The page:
As used herein, the terms "may" and "may be" indicate a possibility of an occurrence within a set of circumstances; a possession of a specified property, characteristic or function; and/or qualify another verb by expressing one or more of an ability, capability, or possibility associated with the qualified verb. Accordingly, usage of "may" and "may be" indicates that a modified term is apparently appropriate, capable, or suitable for an indicated capacity, function, or usage, while taking into account that in some circumstances the modified term may sometimes not be appropriate, capable, or suitable. For example, in some circumstances an event or capacity can be expected, while in other circumstances the event or capacity cannot occur--this distinction is captured by the terms "may" and "may be."
 As used in the claims, the word "comprises" and its grammatical variants logically also subtend and include phrases of varying and differing extent such as for example, but not limited thereto, "consisting essentially of" and "consisting of." Where necessary, ranges have been supplied, and those ranges are inclusive of all sub-ranges therebetween. It is to be expected that variations in these ranges will suggest themselves to a practitioner having ordinary skill in the art and, where not already dedicated to the public, the appended claims should cover those variations.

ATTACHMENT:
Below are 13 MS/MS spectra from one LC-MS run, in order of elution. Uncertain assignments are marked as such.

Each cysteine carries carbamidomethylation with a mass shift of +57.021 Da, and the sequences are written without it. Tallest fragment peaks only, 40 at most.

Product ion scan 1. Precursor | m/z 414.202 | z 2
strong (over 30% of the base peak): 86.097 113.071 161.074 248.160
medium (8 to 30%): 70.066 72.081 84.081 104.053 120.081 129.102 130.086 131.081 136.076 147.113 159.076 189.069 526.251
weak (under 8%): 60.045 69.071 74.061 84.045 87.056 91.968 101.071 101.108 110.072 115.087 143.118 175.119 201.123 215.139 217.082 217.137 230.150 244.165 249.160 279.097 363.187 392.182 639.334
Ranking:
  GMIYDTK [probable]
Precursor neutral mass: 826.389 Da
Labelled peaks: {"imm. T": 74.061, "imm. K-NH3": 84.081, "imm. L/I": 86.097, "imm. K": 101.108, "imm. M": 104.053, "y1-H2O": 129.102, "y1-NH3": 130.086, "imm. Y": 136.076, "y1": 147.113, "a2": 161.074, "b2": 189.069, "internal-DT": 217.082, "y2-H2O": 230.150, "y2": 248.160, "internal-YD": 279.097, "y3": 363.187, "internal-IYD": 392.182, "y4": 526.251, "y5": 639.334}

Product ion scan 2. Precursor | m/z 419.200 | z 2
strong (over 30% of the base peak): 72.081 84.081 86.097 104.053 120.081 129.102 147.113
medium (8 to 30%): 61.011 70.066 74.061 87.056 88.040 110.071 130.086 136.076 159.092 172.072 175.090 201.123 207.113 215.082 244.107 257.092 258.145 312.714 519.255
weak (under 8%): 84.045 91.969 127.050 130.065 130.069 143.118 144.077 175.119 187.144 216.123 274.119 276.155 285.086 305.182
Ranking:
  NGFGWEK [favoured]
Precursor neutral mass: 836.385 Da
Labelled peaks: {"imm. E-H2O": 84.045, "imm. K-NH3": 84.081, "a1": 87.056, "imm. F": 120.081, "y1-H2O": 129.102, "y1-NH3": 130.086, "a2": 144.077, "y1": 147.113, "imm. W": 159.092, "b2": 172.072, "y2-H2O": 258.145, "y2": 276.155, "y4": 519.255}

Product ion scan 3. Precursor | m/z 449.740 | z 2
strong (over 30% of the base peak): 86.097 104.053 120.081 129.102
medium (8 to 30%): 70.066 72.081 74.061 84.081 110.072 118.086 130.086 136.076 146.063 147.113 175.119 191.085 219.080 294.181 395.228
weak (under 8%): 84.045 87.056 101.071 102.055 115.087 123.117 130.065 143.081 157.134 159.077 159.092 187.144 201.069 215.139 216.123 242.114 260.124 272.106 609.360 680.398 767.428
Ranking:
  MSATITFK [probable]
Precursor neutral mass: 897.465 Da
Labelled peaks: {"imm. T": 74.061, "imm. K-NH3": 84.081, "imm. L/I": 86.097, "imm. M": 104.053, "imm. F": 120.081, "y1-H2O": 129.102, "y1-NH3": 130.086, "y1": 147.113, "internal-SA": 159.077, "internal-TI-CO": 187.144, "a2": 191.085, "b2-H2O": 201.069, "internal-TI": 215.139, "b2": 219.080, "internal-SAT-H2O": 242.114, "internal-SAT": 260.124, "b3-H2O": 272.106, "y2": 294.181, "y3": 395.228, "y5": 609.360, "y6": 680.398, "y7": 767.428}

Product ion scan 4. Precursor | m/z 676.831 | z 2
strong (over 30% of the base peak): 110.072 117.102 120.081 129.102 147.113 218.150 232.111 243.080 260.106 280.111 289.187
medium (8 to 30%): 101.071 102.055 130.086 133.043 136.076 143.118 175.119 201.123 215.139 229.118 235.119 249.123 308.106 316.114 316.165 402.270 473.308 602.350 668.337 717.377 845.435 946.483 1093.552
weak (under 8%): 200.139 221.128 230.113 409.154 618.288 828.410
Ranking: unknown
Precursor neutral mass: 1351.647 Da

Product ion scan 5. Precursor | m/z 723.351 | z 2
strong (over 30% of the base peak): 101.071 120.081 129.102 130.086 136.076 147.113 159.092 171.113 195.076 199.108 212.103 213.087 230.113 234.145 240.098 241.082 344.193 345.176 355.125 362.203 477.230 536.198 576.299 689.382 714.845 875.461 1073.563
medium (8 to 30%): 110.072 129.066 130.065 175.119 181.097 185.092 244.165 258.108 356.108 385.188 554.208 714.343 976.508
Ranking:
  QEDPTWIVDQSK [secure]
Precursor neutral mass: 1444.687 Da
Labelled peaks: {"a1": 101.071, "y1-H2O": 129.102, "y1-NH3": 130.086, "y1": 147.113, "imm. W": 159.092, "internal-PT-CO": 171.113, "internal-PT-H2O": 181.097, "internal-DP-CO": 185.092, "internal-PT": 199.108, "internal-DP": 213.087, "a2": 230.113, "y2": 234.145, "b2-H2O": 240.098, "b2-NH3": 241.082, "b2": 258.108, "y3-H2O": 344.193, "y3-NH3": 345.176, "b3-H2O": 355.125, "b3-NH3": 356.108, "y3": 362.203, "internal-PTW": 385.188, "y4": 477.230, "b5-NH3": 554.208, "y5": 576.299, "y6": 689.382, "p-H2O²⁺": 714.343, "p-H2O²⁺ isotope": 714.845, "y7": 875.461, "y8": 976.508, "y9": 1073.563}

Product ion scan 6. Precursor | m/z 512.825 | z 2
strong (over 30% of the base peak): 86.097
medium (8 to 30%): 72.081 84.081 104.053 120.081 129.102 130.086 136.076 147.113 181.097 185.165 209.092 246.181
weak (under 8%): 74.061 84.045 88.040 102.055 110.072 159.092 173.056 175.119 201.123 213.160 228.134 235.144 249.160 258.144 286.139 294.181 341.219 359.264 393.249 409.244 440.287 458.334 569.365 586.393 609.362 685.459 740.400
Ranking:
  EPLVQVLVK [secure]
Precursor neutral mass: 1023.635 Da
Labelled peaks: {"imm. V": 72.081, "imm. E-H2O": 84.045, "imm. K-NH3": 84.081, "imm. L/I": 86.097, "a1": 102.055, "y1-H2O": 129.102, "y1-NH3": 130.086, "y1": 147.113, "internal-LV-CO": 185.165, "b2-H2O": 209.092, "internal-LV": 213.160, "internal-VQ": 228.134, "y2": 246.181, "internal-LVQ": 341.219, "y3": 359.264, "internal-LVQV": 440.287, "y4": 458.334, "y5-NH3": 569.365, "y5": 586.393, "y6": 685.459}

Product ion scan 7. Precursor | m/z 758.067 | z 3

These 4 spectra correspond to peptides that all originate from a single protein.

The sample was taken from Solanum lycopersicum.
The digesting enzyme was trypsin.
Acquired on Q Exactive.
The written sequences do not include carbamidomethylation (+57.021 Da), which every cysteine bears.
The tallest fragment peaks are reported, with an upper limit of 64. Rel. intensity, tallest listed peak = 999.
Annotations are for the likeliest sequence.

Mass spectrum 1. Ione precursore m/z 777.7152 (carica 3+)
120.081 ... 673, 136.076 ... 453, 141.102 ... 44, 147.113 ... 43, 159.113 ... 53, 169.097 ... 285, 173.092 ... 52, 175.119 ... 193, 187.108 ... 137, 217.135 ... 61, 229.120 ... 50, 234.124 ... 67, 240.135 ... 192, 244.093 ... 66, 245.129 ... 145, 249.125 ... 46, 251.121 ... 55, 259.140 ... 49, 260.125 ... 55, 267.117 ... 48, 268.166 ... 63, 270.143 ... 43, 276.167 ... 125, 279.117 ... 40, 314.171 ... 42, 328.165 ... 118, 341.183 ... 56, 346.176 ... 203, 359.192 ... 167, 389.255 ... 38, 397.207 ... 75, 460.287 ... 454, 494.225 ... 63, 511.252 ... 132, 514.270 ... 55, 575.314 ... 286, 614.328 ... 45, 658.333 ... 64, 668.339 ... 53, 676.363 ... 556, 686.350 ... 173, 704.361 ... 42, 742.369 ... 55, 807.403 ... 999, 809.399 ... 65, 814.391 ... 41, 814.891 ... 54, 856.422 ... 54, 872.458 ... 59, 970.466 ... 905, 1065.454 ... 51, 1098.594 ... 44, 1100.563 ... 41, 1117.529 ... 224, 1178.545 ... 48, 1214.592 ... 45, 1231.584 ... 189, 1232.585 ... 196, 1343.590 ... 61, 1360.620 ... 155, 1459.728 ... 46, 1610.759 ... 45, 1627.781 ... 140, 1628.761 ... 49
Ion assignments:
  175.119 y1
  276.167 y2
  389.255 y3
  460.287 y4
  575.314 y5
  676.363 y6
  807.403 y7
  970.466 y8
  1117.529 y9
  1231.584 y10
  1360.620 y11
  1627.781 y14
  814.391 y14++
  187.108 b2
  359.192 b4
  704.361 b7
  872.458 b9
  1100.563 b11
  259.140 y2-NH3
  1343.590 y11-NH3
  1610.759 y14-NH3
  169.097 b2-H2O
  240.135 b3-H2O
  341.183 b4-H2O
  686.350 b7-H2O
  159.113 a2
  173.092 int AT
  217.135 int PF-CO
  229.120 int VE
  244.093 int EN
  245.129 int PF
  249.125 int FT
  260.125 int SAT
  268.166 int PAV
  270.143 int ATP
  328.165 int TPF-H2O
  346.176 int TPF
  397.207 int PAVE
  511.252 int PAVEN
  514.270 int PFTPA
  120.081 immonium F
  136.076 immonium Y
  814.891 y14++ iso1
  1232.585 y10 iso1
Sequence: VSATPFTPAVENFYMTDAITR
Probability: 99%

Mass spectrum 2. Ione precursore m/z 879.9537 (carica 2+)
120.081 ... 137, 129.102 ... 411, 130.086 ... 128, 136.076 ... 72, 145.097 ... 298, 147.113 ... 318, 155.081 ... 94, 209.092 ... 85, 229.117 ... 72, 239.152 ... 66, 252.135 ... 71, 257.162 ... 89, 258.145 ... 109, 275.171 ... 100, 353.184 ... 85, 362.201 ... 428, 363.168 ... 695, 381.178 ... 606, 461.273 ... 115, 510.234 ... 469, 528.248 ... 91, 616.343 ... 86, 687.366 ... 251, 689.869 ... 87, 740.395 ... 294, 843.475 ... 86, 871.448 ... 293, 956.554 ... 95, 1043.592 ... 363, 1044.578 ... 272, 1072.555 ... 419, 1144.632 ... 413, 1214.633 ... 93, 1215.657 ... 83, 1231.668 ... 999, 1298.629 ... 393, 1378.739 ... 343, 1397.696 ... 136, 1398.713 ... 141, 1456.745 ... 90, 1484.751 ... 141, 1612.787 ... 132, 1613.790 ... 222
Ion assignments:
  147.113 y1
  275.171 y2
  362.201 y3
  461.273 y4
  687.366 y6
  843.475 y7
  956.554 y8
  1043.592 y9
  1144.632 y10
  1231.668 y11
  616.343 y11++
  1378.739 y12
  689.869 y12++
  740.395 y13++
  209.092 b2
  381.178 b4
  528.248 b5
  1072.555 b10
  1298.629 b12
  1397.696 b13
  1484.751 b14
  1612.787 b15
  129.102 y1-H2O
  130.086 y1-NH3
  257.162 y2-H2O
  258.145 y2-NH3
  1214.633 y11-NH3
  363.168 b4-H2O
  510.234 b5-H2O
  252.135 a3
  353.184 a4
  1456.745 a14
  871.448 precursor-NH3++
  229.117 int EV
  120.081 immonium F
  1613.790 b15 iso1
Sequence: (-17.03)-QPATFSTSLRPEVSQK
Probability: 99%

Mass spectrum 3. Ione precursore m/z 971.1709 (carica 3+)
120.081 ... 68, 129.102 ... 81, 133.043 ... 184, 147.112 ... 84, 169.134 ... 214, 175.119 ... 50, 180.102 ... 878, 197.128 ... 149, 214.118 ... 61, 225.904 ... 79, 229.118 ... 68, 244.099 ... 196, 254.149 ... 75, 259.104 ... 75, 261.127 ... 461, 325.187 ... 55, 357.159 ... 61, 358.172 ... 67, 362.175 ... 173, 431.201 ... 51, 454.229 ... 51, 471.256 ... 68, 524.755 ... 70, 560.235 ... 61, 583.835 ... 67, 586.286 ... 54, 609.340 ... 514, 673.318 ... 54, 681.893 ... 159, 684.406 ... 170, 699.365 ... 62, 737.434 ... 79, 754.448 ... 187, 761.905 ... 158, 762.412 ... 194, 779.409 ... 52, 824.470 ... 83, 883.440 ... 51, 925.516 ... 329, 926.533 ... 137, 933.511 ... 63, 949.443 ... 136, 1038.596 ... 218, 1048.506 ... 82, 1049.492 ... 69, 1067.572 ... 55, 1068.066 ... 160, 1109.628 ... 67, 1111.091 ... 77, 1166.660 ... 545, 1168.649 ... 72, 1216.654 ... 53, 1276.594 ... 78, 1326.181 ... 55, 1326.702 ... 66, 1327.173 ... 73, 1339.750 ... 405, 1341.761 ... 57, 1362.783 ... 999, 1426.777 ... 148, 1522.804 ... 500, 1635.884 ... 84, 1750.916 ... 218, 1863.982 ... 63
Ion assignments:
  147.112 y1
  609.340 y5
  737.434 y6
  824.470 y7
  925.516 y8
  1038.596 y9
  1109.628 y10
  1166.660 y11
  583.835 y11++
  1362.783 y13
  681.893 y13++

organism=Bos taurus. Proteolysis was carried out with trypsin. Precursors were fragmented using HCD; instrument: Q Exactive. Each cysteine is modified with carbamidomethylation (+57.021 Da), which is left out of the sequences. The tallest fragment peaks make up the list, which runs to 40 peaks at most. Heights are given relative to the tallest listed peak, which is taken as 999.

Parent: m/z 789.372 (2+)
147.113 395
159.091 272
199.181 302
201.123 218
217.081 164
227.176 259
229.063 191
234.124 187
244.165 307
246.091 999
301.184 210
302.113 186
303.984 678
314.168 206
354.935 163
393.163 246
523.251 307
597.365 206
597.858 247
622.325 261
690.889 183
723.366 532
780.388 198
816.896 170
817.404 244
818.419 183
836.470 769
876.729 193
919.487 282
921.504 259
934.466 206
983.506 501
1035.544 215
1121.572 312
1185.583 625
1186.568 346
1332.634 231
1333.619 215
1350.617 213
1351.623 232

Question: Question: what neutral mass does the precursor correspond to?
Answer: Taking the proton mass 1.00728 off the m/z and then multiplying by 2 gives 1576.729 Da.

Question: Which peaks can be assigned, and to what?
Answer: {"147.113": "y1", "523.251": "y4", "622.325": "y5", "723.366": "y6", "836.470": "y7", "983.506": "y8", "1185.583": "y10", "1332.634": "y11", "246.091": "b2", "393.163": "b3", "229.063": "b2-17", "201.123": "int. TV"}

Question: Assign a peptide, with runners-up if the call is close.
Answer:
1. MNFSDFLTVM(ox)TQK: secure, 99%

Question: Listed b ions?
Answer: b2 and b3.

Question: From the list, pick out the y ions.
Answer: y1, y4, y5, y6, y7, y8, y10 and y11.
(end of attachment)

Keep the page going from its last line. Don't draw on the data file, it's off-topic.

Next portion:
Advances in science and technology may make equivalents and substitutions possible that are not now contemplated by reason of the imprecision of language; these variations should be covered by the appended claims. This written description uses examples to disclose components and methods, including the best mode, and also to enable any person of ordinary skill in the art to practice the components and methods, including making and using any devices or systems and performing any incorporated methods. The patentable scope thereof is defined by the claims, and may include other examples that occur to those of ordinary skill in the art. Such other examples are intended to be within the scope of the claims if they have structural elements that do not differ from the literal language of the claims, or if they include equivalent structural elements with insubstantial differences from the literal languages of the claims.
Patent applications by William H. Cambo, Rollinsford, NH US
Patent applications by LYDALL, INC.
Patent applications in class Plies or layers of different characteristics or orientation
Patent applications in all subclasses Plies or layers of different characteristics or orientation